Rasburicase (Fasturtec®)

Rasburicase is a drug which can help prevent or reduce a side effect of chemotherapy called tumour lysis syndrome.

Tumour lysis syndrome can happen when you start chemotherapy treatment. As the cancer cells are destroyed by the chemotherapy drugs, they release a substance called uric acid. Usually the kidneys remove the uric acid. But if a lot of cancer cells are destroyed, there might be too much uric acid for the kidneys to cope with.

Rasburicase changes the uric acid so that the kidneys can remove it. Your nurse will give you rasburicase before or during your chemotherapy. It is given as a drip (infusion) into a vein.

Like other drugs, rasburicase can cause side effects. If these happen they are usually mild, but occasionally they can be severe. It is important to read the detailed information below so that you are aware of possible side effects. Tell your doctor or nurse if you notice any changes.

Tumour lysis syndrome

Tumour lysis syndrome (TLS) can be caused by some chemotherapy drugs.

Chemotherapy uses anti-cancer (cytotoxic) drugs to destroy cancer cells. As the cancer cells break down, they release a chemical called uric acid, which is removed from the body by the kidneys.

TLS can happen when lots of cancer cells are destroyed very quickly. The kidneys can't cope with the increased amount of uric acid. This leads to imbalances in some chemicals (phosphate, potassium and calcium) in the blood. These imbalances can cause more serious problems affecting the kidneys and the heart.

TLS is more common in cancers that grow quickly and respond quickly to chemotherapy, such as acute leukaemias and high-grade lymphomas. People with other types of cancer are rarely affected by TLS.

How rasburicase works

Rasburicase changes uric acid so that it can be easily processed and removed from the body by the kidneys. This prevents a build-up of uric acid.

How rasburicase is given

Rasburicase is given before or during the start of your chemotherapy treatment.

Your nurse will give you rasburicase through one of the following:

  • a short, thin tube (cannula) that the nurse puts into a vein in your arm or hand
  • a fine tube that goes under the skin of your chest and into a vein close by (central line)
  • a fine tube that is put into a vein in your arm and goes up into a vein in your chest (PICC line).

Your nurse will give you rasburicase as a drip into your vein. The infusion is given over 30 minutes. You may have one dose or a daily dose for up to seven days. Your doctors will decide how many days of treatment you need. They will do this by taking regular blood tests to check the level of uric acid in your blood.

You will also be given large amounts of fluids through a line into your bloodstream (called intravenous hydration) to help flush through your kidneys.

Possible side effects of rasburicase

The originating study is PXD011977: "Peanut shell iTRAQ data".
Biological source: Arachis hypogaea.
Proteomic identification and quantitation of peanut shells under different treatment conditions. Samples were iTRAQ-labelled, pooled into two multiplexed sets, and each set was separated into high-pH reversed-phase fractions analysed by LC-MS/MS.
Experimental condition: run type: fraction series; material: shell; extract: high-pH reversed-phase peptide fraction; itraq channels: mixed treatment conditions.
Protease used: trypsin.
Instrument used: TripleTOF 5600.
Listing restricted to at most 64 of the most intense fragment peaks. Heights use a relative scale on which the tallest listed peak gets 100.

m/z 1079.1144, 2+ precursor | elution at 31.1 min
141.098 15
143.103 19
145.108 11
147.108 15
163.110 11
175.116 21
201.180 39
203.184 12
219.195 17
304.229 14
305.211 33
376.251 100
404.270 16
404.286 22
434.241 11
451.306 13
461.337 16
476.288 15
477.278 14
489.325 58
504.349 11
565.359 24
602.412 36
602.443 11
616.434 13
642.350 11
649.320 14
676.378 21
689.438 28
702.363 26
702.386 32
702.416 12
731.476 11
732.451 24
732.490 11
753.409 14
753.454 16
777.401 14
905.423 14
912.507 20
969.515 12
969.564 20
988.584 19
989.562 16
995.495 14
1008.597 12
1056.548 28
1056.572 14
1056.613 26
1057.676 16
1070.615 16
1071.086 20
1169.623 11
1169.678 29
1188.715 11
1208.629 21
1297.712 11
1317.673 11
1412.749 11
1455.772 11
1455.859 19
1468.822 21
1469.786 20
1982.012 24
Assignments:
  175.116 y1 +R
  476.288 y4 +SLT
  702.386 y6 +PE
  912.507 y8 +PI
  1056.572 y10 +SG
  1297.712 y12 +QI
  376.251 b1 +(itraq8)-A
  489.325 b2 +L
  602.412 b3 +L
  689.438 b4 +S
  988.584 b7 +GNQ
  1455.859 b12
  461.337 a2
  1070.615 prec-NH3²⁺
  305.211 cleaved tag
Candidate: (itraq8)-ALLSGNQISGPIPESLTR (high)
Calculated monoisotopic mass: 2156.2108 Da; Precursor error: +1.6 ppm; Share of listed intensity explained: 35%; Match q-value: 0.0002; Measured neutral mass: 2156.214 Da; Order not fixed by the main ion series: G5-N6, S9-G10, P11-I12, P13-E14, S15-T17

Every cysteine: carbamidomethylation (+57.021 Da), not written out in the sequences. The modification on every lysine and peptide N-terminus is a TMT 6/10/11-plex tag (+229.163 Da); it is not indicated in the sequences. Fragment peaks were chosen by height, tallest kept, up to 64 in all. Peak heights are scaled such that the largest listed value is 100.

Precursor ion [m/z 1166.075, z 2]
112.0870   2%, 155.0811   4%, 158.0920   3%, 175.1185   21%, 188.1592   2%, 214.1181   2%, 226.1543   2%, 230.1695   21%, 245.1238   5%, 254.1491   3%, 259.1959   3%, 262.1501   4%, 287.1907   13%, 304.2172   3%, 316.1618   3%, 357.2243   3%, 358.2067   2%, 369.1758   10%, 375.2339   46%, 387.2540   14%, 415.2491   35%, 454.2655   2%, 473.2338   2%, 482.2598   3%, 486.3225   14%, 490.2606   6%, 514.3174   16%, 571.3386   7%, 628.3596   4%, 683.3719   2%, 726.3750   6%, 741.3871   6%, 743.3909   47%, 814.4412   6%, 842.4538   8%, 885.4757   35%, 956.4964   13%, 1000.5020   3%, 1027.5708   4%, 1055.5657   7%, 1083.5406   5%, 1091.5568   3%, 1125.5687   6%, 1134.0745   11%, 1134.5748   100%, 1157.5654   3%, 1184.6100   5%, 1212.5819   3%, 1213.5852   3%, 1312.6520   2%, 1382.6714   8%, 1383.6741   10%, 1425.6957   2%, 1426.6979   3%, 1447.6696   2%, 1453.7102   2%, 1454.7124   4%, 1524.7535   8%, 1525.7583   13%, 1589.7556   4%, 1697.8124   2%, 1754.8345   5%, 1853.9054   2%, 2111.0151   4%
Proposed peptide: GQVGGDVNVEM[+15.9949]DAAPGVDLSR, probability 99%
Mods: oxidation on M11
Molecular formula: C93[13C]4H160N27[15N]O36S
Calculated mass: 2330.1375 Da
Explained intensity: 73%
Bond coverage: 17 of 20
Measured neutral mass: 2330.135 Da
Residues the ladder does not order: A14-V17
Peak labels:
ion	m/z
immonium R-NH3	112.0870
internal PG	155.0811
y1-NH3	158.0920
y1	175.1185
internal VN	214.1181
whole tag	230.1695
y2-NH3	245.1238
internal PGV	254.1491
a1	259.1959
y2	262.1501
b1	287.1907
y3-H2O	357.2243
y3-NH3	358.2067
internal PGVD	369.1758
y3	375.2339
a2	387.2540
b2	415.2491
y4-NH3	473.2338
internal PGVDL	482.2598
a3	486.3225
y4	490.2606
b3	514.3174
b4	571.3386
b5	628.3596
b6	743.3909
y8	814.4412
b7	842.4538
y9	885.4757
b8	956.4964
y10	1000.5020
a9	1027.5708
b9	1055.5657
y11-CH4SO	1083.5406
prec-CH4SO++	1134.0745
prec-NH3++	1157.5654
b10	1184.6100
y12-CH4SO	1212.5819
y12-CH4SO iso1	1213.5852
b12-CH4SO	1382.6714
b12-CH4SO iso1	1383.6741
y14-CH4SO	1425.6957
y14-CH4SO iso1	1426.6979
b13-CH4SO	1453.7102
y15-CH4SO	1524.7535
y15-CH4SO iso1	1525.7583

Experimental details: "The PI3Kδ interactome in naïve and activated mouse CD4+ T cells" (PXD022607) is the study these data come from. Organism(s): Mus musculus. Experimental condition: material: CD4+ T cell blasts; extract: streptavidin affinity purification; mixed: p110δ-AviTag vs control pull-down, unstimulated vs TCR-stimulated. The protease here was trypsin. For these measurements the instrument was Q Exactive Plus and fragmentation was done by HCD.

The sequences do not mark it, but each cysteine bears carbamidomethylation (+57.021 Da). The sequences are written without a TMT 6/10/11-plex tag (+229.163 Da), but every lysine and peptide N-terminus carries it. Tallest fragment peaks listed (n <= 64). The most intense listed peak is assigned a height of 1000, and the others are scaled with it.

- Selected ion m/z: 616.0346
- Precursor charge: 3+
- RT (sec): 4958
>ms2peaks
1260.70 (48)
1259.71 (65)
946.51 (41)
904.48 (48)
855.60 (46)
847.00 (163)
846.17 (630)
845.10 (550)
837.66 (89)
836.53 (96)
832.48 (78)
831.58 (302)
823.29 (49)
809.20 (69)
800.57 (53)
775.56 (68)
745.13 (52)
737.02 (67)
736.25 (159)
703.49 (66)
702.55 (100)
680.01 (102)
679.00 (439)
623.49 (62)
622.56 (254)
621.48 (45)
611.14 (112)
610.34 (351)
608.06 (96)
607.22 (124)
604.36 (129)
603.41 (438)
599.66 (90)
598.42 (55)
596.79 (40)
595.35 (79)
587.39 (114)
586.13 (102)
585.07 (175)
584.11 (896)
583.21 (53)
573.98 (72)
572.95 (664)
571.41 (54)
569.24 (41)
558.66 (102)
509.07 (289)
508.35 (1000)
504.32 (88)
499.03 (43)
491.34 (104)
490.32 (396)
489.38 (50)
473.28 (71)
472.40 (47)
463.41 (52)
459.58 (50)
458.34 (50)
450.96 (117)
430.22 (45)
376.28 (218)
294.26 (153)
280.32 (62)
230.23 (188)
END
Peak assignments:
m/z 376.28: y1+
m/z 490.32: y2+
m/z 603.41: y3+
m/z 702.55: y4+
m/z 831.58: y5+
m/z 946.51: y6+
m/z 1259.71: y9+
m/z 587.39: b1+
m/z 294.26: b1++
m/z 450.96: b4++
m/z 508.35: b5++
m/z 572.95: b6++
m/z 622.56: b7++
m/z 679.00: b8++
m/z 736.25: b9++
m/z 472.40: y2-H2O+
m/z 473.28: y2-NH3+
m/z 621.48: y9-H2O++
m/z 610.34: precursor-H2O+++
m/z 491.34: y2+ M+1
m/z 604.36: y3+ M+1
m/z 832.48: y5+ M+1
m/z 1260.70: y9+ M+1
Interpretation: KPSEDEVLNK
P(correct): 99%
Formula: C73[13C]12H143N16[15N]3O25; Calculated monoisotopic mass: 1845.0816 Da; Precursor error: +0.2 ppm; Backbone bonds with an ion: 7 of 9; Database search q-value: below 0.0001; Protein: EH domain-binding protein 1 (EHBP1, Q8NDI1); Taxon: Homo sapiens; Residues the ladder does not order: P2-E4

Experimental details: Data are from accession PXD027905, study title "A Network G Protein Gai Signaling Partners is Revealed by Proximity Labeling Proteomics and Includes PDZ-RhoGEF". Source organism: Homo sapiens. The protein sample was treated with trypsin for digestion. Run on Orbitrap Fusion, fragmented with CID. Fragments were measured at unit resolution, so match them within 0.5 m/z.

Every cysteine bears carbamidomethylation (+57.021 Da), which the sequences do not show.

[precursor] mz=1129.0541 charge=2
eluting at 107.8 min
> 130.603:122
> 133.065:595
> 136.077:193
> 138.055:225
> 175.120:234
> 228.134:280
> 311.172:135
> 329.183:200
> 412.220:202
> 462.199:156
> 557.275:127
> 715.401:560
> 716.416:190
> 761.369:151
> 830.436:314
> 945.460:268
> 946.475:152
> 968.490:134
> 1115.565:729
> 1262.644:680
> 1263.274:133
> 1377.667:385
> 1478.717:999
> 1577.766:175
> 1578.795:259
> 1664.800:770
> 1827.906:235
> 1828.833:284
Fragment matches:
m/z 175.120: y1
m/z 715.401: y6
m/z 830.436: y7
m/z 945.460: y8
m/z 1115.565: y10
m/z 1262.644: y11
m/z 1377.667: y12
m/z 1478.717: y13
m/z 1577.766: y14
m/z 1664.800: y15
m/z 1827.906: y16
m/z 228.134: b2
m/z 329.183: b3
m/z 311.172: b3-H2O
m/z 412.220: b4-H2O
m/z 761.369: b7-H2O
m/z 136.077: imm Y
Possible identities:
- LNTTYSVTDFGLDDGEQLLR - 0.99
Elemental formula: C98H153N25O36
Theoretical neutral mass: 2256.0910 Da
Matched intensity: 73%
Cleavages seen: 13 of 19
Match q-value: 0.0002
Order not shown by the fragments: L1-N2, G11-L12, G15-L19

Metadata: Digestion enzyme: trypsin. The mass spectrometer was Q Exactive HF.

Each person’s reaction to any medication is different. Most people have very few side effects, while others may experience more. The side effects described here won't affect everyone who is having rasburicase and may be different if you are having more than one drug.

We explain the most common side effects of rasburicase here. But we don’t include all the rare ones that are unlikely to affect you. For more detailed information you can visit the electronic Medicines Compendium.

If you notice any side effects that are not listed here, discuss them with your nurse or doctor.

Always tell your doctor or nurse about the side effects you have. Your nurse will give you telephone numbers for the hospital. You can call them if you feel unwell or need advice any time of day or night. Save these numbers in your phone or keep them somewhere safe.

High temperature

Your nurse will monitor your temperature during treatment with chemotherapy and rasburicase. Signs of a high temperature can include feeling hot and sweaty or feeling cold and shivery. It's important to let the nurse or doctor know if you feel you have a high temperature.

Allergic reaction

Rarely, rasburicase may cause an allergic reaction while it’s being given. Your nurse will check you for this. If you have a reaction, they will treat it quickly. Signs of an allergic reaction can include:

  • a rash
  • feeling itchy
  • feeling short of breath
  • chest pain.

Tell your nurse straight away if you have any of these symptoms.


If you have diarrhoea, your doctor can prescribe drugs to control it. Let them know if it is severe or if it doesn’t get better. Make sure you drink at least two litres (three and a half pints) of fluids every day if you have diarrhoea.

Feeling or being sick

Rasburicase may cause you to feel sick. Your doctor can prescribe very effective anti-sickness drugs (anti-emetics) to help prevent or reduce sickness. If you are sick after taking rasburicase, contact the hospital for advice.


This treatment may cause headaches. If this happens, tell your doctor or nurse. They can give you painkillers.

Blood changes

Rarely, rasburicase can increase the breakdown of red blood cells. You will have regular blood tests during your treatment to check for this side effect.

Additional information

Rasburicase should not be given to anyone who has the metabolic disorder known as glucose-6-phosphate dehydrogenase (G6PD) deficiency.

Some medicines can be harmful to take when you are having cancer treatment. Let your doctor know about any medication you are taking, including non-prescribed drugs such as over-the-counter medicines, complementary therapies and herbal drugs.